I know a Voyage Royal hath been recommended, as the best Way of all other. But it was at a time, when the Confederates were superiour in Strength. Also it was upon a supposition that the War of Ireland were over. But this War hath not been ended so soon as it might have been: (for which, and consequently for all our Distresses, we may thank the Irish Protestants; who being governed by their Revenge and other Passions, would not endure that any tolerable Conditions should be given to their Enemies): by which means the French have gotten such Advantages, that they [Page 4] are now too strong for us. So that the state of Affairs being so much alter'd, we must likewise alter our Measures.

There is this difference between a Voyage Royal, and the De­scent Projected. By a Voyage Royal, or a main Invasion, we might more readily subdue the French, in case We with our Confederates were the stronger. But by the Descent Projected, or a desultory Sea War, (or a Coast War, as it hath been called in some Debates of Parliament); They that are Masters at Sea (as we must be, or I have said nothing all this while); may worst an Enemy much stron­ger at Land than themselves, and may grow upon him; no Force or Conduct being able to withstand it.

THE DESCENT intended this last Summer, was not in truth a Descent, as we commonly understand the Word, but a main Invasion; and would have wanted nothing but the King's Presence, to make it a Voyage Royal. We must presume that it was well design'd, tho it suffered a disappointment: nor am I min­ded to look back. Rather, if you please, let us weigh and consider what is best for the future. That is, since a Descent must be (there being no other way to preserve us); whether we should make this Descent with a compleat Army of forty thousand Combatants Horse, Foot and Dragoons; or with a good Body of 20000. Foot.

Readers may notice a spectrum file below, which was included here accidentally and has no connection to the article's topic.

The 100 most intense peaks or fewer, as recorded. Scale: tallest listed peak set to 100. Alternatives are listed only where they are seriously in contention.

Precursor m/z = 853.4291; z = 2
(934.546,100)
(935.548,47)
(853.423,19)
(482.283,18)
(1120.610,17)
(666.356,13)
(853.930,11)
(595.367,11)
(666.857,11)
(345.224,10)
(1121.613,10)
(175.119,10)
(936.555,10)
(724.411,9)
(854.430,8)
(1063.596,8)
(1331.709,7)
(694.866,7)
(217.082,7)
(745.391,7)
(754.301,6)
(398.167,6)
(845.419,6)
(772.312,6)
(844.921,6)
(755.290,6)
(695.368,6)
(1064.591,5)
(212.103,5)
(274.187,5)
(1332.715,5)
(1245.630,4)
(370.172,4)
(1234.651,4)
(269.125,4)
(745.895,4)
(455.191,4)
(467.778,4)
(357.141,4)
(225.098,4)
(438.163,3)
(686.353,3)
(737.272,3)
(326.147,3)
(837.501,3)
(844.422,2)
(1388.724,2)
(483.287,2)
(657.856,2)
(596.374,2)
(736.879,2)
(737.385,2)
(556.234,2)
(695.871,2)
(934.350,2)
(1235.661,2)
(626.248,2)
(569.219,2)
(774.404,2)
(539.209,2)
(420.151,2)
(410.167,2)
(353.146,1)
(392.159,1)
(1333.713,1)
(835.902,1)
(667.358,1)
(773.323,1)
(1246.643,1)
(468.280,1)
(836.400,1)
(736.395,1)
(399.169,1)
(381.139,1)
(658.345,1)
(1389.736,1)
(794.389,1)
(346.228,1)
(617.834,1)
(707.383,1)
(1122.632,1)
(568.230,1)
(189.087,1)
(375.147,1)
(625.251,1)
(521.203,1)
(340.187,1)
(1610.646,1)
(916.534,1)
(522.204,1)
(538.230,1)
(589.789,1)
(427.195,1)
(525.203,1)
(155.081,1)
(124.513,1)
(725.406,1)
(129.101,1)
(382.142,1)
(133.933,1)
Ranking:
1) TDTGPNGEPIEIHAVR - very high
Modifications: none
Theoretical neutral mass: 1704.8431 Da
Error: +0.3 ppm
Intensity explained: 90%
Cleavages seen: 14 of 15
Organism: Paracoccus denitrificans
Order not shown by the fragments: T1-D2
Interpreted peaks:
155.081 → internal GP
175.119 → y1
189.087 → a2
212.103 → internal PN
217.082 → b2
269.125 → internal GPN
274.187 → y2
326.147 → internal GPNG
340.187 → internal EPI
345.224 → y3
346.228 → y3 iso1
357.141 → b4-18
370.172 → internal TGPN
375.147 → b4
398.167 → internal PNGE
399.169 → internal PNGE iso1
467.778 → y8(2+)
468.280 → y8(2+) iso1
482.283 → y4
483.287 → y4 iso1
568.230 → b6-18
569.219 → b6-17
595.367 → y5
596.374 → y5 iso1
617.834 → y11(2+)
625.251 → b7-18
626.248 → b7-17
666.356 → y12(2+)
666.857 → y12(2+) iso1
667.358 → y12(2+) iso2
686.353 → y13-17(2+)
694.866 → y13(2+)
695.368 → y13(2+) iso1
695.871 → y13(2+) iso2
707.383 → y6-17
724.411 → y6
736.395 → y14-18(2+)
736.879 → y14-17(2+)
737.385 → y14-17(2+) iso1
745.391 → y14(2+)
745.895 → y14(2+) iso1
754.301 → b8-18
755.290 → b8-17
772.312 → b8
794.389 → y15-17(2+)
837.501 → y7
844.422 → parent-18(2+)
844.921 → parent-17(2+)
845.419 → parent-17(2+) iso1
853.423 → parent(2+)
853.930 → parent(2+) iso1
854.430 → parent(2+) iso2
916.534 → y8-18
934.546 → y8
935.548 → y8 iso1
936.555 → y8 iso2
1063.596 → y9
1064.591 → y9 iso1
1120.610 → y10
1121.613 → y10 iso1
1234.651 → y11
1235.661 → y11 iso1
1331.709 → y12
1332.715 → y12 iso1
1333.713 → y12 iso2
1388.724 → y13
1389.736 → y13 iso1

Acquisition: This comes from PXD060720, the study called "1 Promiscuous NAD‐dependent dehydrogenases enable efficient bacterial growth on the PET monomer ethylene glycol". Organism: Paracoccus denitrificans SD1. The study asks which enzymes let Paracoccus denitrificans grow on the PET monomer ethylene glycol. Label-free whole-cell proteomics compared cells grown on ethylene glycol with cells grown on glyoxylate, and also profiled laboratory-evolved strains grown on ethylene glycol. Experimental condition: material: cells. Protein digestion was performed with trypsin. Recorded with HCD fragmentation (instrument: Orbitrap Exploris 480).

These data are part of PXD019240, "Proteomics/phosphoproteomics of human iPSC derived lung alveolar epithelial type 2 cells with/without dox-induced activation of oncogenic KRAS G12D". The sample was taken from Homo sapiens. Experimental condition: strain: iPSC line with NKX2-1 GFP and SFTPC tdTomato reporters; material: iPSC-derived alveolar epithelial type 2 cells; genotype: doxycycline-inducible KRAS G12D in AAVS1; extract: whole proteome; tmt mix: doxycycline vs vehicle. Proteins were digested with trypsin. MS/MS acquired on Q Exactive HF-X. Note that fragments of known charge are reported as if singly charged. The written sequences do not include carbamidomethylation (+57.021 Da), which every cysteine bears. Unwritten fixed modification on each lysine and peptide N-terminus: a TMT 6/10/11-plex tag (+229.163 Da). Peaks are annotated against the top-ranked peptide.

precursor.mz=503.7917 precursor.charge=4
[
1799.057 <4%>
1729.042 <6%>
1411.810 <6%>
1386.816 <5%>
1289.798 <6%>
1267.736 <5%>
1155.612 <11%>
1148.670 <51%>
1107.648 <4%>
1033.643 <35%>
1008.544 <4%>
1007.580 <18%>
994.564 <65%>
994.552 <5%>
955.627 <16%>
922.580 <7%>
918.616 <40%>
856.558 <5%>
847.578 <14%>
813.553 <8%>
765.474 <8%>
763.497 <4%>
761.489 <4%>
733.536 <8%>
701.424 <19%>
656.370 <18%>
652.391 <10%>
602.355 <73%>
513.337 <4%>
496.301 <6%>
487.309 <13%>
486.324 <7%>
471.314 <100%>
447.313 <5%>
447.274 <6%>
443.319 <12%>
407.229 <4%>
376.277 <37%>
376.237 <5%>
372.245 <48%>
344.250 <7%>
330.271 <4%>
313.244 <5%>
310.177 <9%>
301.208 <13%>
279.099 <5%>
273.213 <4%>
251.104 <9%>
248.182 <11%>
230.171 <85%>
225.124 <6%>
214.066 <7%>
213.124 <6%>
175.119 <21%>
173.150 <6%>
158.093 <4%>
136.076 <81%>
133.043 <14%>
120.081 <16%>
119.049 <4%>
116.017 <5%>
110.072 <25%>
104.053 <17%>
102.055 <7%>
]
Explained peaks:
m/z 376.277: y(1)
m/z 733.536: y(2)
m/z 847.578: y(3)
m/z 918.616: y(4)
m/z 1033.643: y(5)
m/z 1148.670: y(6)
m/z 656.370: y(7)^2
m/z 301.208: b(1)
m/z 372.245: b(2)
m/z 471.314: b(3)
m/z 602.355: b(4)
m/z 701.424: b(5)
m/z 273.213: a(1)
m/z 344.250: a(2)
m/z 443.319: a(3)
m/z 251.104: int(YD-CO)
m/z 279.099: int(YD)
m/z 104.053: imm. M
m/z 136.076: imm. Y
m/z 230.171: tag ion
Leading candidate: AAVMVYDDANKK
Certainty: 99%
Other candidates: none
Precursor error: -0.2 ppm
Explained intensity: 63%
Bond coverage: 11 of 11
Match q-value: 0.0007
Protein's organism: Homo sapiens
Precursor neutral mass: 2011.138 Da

And in the first place it is confess'd, that if this compleat Army could be had with a Wish, we might probably Wish for the com­pleat Army. But when we consider what the Charge of it will be, and how hardly this Force can be spared from other Places, we may be of another Mind. So that the other Way seems more inviting, in regard it may be compassed much easier, and will cost much less.

In the second place, when this compleat Army is once landed, they must there abide and take their Fortune: there is then no fear of them any where else. Such Numbers, with their great Equi­page, and so many thousand Horses, are too unwieldy to be car­ried to and fro by Sea, upon every Occasion: and a monstrous Fleet must attend them for that purpose. But a Body of Foot is a thing portable: and can readily Land, and upon Occasion as rea­dily Reimbark and seek new Adventures. So that being always Moving, or in a readiness to Move; they will keep the whole Coast in a high and continual Alarm.